Pamela Anderson’s Story Is Powerful And She Owns It

Pamela Anderson’s Story Is Powerful And She Owns It
“I love being in love and being vulnerable.”

Pamela Anderson. Animal rights activist. Playboy model. Baywatch actress. Mother of two boys. And above all, a woman who has decided to speak up.

Pamela, A Love Story is a Netflix documentary produced by her son Brandon Lee. Based on her archives consisting of diaries and home videos, it is a story of how a girl from British Columbia became the world’s most popular blonde in the 90s.

Sounds simple but in fact it is a multi-layered story that Pamela tells in a low key style, bathed in sunlight and a no-make up look wrapped in soft layers. It’s almost as if she’s taking on the harshness of the world that she endured and the softness of her voice drowns out the ugly chaos that hounded and destroyed her career and life.

The story starts off with the sexual abuse she suffered at the hands of a baby sitter and how she was raped by an acquaintance at a friend’s house – all of which she suffered before she turned 13. This is where the seeds of disassociation were sown. Shame and self consciousness followed when she became a teenager and yet somehow she managed to get through high school and graduate.

Playboy came next and that was a means to an end – she wanted to take control of her body and harness power through it. “From the first snap of the picture, I felt like I was throwing myself off a bridge,” she recalls. Then came Baywatch where the character CJ Parker was based on Anderson herself. But it catapulted Anderson into a global star.

What strikes one is throughout how she clung to the idea of love. Although the glam life became her reality, upon meeting the ‘love of her life’ Tommy Lee, through her diaries and videos it’s clear the two were just happy in their own world, whatever it may have been.

And that’s where the darkness also seeps in. In a world where celebrities now launch careers based on sex tapes, in Anderson’s case it became the opposite. A stolen home video of the husband and wife went viral. And this was just before the internet came into being. It was the world’s first viral video.

Looking back at it today, Anderson’s story is a foretelling of what the internet’s power was and yet the areas of ethics, copyright and female exploitation were very much unconsidered – they still are.

As she correctly points out for Lee, who was a rockstar, it added to his bad boy image and rock and roll lifestyle. But for her, she was to remain nothing more than a sex symbol, public property, “a caricature” or “a piece of meat.”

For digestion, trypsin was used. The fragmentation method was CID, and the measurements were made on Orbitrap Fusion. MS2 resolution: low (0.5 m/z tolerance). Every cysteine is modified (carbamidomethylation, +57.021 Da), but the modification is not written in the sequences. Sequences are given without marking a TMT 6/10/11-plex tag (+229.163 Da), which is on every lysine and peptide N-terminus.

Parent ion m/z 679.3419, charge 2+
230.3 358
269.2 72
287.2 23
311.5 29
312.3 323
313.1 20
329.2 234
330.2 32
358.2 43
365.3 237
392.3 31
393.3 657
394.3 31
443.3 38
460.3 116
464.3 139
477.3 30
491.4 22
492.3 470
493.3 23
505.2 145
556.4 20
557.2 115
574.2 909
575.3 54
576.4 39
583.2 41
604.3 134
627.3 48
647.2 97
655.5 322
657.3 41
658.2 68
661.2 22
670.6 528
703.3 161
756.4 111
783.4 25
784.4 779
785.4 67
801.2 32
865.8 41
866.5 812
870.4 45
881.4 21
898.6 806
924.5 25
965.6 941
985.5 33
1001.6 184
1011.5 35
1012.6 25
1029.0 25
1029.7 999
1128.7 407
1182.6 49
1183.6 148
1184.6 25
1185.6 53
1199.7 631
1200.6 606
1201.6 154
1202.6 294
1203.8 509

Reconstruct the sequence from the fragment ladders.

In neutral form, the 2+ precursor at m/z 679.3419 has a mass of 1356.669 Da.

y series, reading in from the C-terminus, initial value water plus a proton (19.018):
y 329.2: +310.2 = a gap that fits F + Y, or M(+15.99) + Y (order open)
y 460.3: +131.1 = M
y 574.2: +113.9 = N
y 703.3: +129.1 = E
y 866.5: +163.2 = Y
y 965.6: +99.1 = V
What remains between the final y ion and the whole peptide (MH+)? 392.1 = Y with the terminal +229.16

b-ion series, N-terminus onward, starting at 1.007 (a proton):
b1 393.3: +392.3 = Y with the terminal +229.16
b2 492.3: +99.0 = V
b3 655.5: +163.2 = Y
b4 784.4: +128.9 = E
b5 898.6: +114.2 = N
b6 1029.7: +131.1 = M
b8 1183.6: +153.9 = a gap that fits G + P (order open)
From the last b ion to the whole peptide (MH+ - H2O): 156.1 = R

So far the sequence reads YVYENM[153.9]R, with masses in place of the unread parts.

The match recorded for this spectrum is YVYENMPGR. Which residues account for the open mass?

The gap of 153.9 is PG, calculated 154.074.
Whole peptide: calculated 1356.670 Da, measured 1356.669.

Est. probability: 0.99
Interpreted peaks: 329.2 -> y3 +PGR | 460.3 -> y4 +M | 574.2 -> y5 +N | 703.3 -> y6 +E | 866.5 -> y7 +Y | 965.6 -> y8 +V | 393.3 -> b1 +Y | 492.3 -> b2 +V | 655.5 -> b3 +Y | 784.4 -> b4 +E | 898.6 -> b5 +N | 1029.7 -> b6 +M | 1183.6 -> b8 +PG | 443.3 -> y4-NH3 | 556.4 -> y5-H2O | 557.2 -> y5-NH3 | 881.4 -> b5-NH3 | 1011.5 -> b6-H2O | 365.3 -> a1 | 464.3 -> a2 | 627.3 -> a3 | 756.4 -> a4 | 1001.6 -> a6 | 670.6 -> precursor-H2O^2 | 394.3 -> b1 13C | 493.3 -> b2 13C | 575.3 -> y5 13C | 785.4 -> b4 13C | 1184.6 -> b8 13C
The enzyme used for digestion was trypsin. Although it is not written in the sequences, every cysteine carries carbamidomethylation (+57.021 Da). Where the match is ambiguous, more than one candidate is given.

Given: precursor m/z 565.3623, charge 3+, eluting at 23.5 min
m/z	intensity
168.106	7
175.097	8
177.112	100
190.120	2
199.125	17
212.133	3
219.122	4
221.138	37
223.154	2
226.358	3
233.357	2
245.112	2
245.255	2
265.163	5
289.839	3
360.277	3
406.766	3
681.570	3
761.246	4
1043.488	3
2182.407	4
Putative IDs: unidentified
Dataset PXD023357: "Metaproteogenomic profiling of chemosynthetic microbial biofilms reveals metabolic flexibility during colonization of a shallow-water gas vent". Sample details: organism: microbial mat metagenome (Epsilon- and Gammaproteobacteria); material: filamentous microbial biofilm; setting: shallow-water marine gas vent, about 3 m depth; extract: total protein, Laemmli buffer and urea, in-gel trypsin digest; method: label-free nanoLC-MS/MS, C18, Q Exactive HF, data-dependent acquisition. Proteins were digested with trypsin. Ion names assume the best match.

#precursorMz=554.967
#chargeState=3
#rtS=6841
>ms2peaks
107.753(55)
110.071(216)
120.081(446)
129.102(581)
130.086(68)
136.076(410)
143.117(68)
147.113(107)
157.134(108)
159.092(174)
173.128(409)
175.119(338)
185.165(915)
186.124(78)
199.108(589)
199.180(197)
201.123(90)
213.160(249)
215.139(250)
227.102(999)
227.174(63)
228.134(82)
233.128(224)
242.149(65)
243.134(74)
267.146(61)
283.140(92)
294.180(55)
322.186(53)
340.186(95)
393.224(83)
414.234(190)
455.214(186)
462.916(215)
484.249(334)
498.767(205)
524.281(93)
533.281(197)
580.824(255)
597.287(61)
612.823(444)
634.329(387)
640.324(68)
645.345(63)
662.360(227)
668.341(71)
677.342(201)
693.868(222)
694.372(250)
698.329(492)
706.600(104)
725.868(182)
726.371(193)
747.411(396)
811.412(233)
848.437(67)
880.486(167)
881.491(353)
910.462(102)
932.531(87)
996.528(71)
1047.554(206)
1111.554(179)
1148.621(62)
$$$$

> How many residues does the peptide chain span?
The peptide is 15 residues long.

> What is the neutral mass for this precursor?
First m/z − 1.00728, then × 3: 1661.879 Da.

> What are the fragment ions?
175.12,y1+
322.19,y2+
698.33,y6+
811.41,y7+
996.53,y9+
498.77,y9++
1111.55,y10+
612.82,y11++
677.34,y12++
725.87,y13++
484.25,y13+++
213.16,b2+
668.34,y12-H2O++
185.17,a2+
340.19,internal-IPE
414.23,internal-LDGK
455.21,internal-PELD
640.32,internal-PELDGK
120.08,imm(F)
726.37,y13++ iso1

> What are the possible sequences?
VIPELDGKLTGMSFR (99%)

Realising she had to own her voice and channel it is when we see Anderson come into her own with her animal rights activism and then her support for Julian Assange and finally, this documentary.

Throughout Anderson’s self awareness is present – she takes the abuse, the exploitation and caricaturisation in her stride for financial survival but also a means of staying relevant in an unforgiving world. No matter what is thrown at her, she owns it. To see a woman take it over and over again – with a smile – means the world kept throwing all that it could at her because she kept surviving.

To tolerate it, accept it takes immense strength and yet she’s clear on what she will tolerate and what she will not. To protect her children she walks out on her husband after an ugly incident and her bond with her boys is crystal clear. When the Hulu show Pammy and Tom was made, she refused to have anything to do with it. So much so, when the sex tape was leaked she refused to see it even when it was streamed online. It’s clear all along she’s had boundaries and maintained self respect when the world did not.

Towards the end she understands that while the world mocked, taunted and made money off her sexuality, it came from seeing her as a woman who had control – especially when all that ugliness came from men. “Their initial attraction to me might be [a] ‘Oh, she’s [in] Playboy’ thing … but I’m not a damsel in distress. But some men hate you for being something else… They start grabbing you by the hair, and throwing you into walls and stripping your clothes off.”

As the documentary comes to the end, it shows Anderson preparing for her Broadway turn as Roxie Hart in the play Chicago.

When Anderson is told that Roxie is obsessed with herself, Anderson sticks to her ground and disagrees. “Her dream isn’t to be famous, it’s to be respected, to be seen and to have freedom. So it’s not just superficial.”

Pamela Anderson has suffered and suffered badly. But today as she tells her story, her story in her own words, she commands respect and she owns her freedom.